Minh Dinh has always loved learning, but that love got a big boost when he was attending high school in Hue City, Vietnam, and a university enrichment program introduced him to nuclear physics. “I thought, wow, this stuff is so cool, I want to learn more about it — that’s when I decided to study nuclear engineering in college,” he recalls.
Dinh arrived at MIT in 2011 as a nuclear science and engineering (NSE) major, and he soon had another pivotal classroom experience in Professor Bilge Yildiz’s Materials for Nuclear Applications (22.070). “That class really got my attention and made me want to do more with materials,” he says. Now in his junior year with a 4.9 grade point average, Dinh has declared a double major with materials science and engineering and is a member of Yildiz’s research group in MIT’s Laboratory for Electrochemical Interfaces, working alongside graduate students and postdocs as part of the Institute’s Undergraduate Research Opportunities Program (UROP).
His research has included simulation analysis of solid oxide fuel cell (SOFC) performance, and exploration of the aging and degradation behavior of materials, including industry-sponsored studies of oil pipeline corrosion. The work draws heavily on groundbreaking surface analysis methods developed by Yildiz for the study of corrosion and electrochemical energy conversion materials.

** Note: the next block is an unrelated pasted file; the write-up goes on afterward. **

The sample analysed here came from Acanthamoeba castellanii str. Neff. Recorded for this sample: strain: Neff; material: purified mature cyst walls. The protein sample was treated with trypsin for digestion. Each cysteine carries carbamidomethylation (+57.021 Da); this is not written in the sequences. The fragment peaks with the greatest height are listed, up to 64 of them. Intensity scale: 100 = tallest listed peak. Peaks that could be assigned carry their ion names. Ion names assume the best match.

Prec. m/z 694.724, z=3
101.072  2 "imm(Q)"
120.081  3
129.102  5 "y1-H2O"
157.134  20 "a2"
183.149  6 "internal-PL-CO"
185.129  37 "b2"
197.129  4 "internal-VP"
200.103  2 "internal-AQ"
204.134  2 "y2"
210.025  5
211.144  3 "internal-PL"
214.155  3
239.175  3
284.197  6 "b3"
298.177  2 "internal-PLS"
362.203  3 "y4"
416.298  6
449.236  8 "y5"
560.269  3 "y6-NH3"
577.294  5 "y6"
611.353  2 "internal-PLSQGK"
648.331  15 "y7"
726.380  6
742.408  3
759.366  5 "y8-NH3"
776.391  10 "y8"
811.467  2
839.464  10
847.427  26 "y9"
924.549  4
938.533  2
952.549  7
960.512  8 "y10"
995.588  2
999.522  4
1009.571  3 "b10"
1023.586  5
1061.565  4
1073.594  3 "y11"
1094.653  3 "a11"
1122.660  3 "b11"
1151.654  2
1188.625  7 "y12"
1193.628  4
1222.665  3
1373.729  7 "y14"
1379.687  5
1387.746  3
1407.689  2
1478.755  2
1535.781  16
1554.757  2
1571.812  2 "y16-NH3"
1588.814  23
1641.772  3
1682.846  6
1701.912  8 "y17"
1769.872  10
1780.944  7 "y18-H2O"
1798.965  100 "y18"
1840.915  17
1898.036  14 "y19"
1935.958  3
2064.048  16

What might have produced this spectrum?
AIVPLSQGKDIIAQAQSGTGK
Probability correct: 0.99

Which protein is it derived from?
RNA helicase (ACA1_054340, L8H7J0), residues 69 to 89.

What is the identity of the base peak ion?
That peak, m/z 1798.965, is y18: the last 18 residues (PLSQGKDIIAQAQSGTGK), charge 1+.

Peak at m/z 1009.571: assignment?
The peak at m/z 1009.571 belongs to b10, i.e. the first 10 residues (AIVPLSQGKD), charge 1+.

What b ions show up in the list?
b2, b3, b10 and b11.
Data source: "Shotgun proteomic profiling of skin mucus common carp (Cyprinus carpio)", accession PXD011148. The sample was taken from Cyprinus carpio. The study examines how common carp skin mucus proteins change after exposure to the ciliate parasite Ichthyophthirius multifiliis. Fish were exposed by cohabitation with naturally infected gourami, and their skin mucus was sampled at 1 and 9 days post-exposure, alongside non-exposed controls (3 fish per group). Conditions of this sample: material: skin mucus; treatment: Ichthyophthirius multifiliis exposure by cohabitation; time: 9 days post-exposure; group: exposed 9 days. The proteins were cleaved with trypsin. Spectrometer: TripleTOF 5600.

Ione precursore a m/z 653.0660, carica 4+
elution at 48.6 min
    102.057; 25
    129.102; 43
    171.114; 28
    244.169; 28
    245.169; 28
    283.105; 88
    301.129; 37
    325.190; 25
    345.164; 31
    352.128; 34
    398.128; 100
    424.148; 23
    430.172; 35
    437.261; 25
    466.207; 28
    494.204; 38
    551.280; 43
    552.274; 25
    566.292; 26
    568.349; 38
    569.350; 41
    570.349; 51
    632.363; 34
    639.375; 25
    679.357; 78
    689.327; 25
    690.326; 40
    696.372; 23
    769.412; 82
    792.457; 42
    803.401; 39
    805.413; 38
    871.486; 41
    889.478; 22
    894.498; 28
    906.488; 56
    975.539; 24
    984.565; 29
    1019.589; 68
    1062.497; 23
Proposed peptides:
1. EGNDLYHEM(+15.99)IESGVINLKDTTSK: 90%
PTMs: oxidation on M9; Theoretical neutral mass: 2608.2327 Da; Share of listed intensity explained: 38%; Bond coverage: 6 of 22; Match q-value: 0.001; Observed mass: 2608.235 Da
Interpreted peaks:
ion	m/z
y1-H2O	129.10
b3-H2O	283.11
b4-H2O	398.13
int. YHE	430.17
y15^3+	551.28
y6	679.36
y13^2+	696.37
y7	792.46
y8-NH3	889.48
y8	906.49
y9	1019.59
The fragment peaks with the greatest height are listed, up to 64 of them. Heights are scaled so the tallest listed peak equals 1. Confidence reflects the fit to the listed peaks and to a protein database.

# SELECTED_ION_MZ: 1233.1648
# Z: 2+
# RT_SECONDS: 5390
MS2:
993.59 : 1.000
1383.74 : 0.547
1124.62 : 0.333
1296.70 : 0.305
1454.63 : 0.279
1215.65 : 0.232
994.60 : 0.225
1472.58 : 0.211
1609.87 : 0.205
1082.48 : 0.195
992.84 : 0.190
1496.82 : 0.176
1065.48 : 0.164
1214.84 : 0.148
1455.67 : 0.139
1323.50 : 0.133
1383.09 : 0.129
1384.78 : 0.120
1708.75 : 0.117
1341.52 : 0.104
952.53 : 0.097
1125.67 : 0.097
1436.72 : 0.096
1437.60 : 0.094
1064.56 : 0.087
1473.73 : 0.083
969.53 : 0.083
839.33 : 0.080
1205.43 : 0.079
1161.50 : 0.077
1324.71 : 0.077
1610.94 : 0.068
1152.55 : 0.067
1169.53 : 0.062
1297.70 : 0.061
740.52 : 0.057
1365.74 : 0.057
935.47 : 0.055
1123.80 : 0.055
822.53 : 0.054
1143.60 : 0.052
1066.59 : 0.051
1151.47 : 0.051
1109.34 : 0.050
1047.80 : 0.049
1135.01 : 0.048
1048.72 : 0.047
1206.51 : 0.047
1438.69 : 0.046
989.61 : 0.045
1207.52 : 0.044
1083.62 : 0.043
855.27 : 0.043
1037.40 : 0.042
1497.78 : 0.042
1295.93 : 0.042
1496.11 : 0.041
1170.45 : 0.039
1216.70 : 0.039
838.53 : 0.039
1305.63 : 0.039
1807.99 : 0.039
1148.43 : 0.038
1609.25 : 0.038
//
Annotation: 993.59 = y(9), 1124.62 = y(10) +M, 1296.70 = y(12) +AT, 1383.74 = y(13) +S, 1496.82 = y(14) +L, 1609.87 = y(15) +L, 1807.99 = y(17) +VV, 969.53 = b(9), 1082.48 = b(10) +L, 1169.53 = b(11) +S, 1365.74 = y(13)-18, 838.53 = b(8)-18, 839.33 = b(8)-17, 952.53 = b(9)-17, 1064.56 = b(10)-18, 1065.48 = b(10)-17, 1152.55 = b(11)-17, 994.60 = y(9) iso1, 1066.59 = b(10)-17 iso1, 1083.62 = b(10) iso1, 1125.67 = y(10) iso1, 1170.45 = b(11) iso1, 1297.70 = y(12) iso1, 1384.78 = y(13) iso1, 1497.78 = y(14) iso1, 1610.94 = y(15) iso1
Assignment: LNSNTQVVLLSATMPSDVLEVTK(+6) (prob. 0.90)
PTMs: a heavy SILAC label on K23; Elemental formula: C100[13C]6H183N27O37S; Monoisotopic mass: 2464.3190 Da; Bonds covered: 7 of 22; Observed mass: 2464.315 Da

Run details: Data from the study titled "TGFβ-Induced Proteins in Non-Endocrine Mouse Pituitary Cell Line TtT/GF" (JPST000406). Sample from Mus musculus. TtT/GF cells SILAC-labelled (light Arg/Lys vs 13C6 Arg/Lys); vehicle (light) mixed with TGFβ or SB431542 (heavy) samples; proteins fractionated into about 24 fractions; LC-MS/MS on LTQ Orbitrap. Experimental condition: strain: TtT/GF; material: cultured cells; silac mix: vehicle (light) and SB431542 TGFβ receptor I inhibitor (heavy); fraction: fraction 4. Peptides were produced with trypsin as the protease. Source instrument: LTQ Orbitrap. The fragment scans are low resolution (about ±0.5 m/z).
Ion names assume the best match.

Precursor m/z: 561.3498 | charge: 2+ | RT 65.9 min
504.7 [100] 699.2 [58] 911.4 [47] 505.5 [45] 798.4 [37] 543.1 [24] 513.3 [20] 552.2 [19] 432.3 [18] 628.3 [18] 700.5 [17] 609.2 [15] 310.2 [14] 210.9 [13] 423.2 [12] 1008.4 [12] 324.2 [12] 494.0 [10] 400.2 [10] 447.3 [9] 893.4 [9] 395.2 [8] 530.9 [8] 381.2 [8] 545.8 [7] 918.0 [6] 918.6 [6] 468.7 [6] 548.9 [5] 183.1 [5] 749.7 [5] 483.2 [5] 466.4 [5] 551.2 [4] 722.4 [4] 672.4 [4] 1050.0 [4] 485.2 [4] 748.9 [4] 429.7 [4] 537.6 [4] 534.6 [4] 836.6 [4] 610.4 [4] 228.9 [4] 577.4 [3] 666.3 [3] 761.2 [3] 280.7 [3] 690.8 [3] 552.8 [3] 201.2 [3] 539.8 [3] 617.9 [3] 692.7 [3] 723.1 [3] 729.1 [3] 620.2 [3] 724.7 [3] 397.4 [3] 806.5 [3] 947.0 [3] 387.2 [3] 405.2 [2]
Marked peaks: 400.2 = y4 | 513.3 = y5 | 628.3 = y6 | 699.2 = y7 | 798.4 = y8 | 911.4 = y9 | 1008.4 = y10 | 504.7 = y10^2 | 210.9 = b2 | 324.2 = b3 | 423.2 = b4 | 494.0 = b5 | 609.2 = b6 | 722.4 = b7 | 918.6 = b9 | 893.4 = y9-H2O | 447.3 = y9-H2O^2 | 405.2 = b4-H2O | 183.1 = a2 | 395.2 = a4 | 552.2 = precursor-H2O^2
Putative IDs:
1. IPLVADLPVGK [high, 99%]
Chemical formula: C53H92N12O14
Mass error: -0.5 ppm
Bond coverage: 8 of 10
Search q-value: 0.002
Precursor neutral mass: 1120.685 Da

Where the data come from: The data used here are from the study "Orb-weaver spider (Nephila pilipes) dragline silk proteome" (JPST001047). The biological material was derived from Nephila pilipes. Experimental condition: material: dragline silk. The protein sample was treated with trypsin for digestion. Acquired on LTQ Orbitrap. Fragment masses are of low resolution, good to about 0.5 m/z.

“Minh is a great example of the UROP experience,” Yildiz says. “For the oil pipeline project, we asked him to assess how native coatings on metal surfaces may lose their anticorrosive qualities. He began with no knowledge of atomistic simulations but had tremendous eagerness to learn, and he’s now able to perform simulations and analyze and discuss his results, which are helping uncover how native coatings are fractured by ubiquitous hydrogen.” The work won an NSE Outstanding UROP Award and is being prepared for journal publication.
Dinh is now applying his love of programming to the performance of SOFC materials. Yildiz says Dinh’s knowledge and project experience allow him to tackle the work more independently, making a critical contribution to the group’s effort. “Experiments alone can’t point easily to the atomistic mechanisms in this problem, but Minh’s simulations can,” she says.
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